Babbage had intended that his machine would take the drudgery out of repetitive calculations. Originally, he imagined it would be used by the army to compile the tables that helped their gunners to fire cannons more accurately. Toward the end of the 19th century, other inventors were more successful in their effort to construct "engines" of calculation. American statistician Herman Hollerith (1860–1929) built one of the world's first practical calculating machines, which he called a tabulator, to help compile census data. Then, as now, a census was taken each decade but, by the 1880s, the population of the United States had grown so much through immigration that a full-scale analysis of the data by hand was taking seven and a half years. The statisticians soon figured out that, if trends continued, they would run out of time to compile one census before the next one fell due. Fortunately, Hollerith's tabulator was an amazing success: it tallied the entire census in only six weeks and completed the full analysis in just two and a half years. Soon afterward, Hollerith realized his machine had other applications, so he set up the Tabulating Machine Company in 1896 to manufacture it commercially. A few years later, it changed its name to the Computing-Tabulating-Recording (C-T-R) company and then, in 1924, acquired its present name: International Business Machines (IBM).
Bush and the bomb
The history of computing remembers colorful characters like Babbage, but others who played important—if supporting—roles are less well known. At the time when C-T-R was becoming IBM, the world's most powerful calculators were being developed by US government scientist Vannevar Bush (1890–1974). In 1925, Bush made the first of a series of unwieldy contraptions with equally cumbersome names: the New Recording Product Integraph Multiplier. Later, he built a machine called the Differential Analyzer, which used gears, belts, levers, and shafts to represent numbers and carry out calculations in a very physical way, like a gigantic mechanical slide rule. Bush's ultimate calculator was an improved machine named the Rockefeller Differential Analyzer, assembled in 1935 from 320 km (200 miles) of wire and 150 electric motors. Machines like these were known as analog calculators—analog because they stored numbers in a physical form (as so many turns on a wheel or twists of a belt) rather than as digits. Although they could carry out incredibly complex calculations, it took several days of wheel cranking and belt turning before the results finally emerged.
Photo: A Differential Analyzer. The black part in the background is the main part of the machine. The operator sits at a smaller console in the foreground. Picture courtesy of NASA on the Commons (where you can download a larger version of this photo).
Impressive machines like the Differential Analyzer were only one of several outstanding contributions Bush made to 20th-century technology. Another came as the teacher of Claude Shannon (1916–2001), a brilliant mathematician who figured out how electrical circuits could be linked together to process binary code with Boolean algebra (a way of comparing binary numbers using logic) and thus make simple decisions. During World War II, President Franklin D. Roosevelt appointed Bush chairman first of the US National Defense Research Committee and then director of the Office of Scientific Research and Development (OSRD). In this capacity, he was in charge of the Manhattan Project, the secret $2-billion initiative that led to the creation of the atomic bomb. One of Bush's final wartime contributions was to sketch out, in 1945, an idea for a memory-storing and sharing device called Memex that would later inspire Tim Berners-Lee to invent the World Wide Web.  Few outside the world of computing remember Vannevar Bush today—but what a legacy! As a father of the digital computer, an overseer of the atom bomb, and an inspiration for the Web, Bush played a pivotal role in three of the 20th-century's most far-reaching technologies.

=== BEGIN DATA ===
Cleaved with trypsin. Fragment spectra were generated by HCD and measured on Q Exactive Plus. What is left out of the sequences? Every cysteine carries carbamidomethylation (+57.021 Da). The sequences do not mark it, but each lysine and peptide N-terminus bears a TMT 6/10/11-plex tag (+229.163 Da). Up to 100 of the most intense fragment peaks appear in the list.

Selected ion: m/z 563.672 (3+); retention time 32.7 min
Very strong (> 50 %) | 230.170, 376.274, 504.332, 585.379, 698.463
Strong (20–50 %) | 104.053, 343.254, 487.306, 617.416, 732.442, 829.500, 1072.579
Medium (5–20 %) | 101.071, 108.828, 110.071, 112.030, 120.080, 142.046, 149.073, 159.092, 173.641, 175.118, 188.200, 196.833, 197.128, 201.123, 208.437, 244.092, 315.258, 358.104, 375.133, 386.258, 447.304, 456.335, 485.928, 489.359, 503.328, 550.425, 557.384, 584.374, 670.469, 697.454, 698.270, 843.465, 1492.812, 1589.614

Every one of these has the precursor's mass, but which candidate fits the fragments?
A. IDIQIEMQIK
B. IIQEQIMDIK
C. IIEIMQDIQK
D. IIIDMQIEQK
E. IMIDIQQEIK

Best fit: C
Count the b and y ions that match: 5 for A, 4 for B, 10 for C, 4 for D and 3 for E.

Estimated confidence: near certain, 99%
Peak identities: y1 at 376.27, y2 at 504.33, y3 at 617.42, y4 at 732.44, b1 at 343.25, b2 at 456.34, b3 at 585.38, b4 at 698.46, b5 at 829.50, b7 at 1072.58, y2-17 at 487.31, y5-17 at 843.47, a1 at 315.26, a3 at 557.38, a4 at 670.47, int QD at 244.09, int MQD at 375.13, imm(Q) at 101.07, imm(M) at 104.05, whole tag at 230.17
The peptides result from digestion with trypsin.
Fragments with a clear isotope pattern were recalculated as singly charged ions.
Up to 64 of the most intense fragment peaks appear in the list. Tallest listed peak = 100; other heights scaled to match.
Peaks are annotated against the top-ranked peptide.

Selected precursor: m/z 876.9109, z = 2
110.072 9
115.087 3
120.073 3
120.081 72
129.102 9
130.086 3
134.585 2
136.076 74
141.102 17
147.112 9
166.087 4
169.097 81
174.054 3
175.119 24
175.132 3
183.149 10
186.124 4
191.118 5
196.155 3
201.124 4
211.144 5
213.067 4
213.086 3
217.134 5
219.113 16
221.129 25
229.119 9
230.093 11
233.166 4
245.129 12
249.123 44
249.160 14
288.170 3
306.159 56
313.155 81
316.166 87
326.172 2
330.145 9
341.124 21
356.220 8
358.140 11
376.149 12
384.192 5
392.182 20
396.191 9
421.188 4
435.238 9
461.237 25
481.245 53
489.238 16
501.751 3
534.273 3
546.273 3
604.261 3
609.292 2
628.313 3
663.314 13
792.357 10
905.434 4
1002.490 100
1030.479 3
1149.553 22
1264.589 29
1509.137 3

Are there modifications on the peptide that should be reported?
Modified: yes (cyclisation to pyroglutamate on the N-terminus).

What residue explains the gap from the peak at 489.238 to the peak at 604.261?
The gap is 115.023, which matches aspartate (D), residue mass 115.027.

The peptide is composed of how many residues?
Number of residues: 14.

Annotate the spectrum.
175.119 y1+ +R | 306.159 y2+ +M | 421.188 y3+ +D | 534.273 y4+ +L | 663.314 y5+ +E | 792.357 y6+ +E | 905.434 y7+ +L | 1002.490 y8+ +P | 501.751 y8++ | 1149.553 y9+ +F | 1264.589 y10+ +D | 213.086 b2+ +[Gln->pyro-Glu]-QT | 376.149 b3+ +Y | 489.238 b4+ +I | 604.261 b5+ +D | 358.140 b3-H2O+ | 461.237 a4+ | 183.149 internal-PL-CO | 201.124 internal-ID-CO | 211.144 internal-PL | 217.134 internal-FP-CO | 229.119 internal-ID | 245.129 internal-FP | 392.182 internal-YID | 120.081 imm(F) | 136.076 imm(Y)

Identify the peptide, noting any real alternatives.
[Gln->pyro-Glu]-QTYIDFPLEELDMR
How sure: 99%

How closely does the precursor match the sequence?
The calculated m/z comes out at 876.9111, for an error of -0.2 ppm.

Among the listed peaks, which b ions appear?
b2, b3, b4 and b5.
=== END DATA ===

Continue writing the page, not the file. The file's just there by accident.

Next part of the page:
Many of the pioneers of computing were hands-on experimenters—but by no means all of them. One of the key figures in the history of 20th-century computing, Alan Turing (1912–1954) was a brilliant Cambridge mathematician whose major contributions were to the theory of how computers processed information. In 1936, at the age of just 23, Turing wrote a groundbreaking mathematical paper called "On computable numbers, with an application to the Entscheidungsproblem," in which he described a theoretical computer now known as a Turing machine (a simple information processor that works through a series of instructions, reading data, writing results, and then moving on to the next instruction). Turing's ideas were hugely influential in the years that followed and many people regard him as the father of modern computing—the 20th-century's equivalent of Babbage.
Although essentially a theoretician, Turing did get involved with real, practical machinery, unlike many mathematicians of his time. During World War II, he played a pivotal role in the development of code-breaking machinery that, itself, played a key part in Britain's wartime victory; later, he played a lesser role in the creation of several large-scale experimental computers including ACE (Automatic Computing Engine), Colossus, and the Manchester/Ferranti Mark I (described below). Today, Alan Turing is best known for conceiving what's become known as the Turing test, a simple way to find out whether a computer can be considered intelligent by seeing whether it can sustain a plausible conversation with a real human being.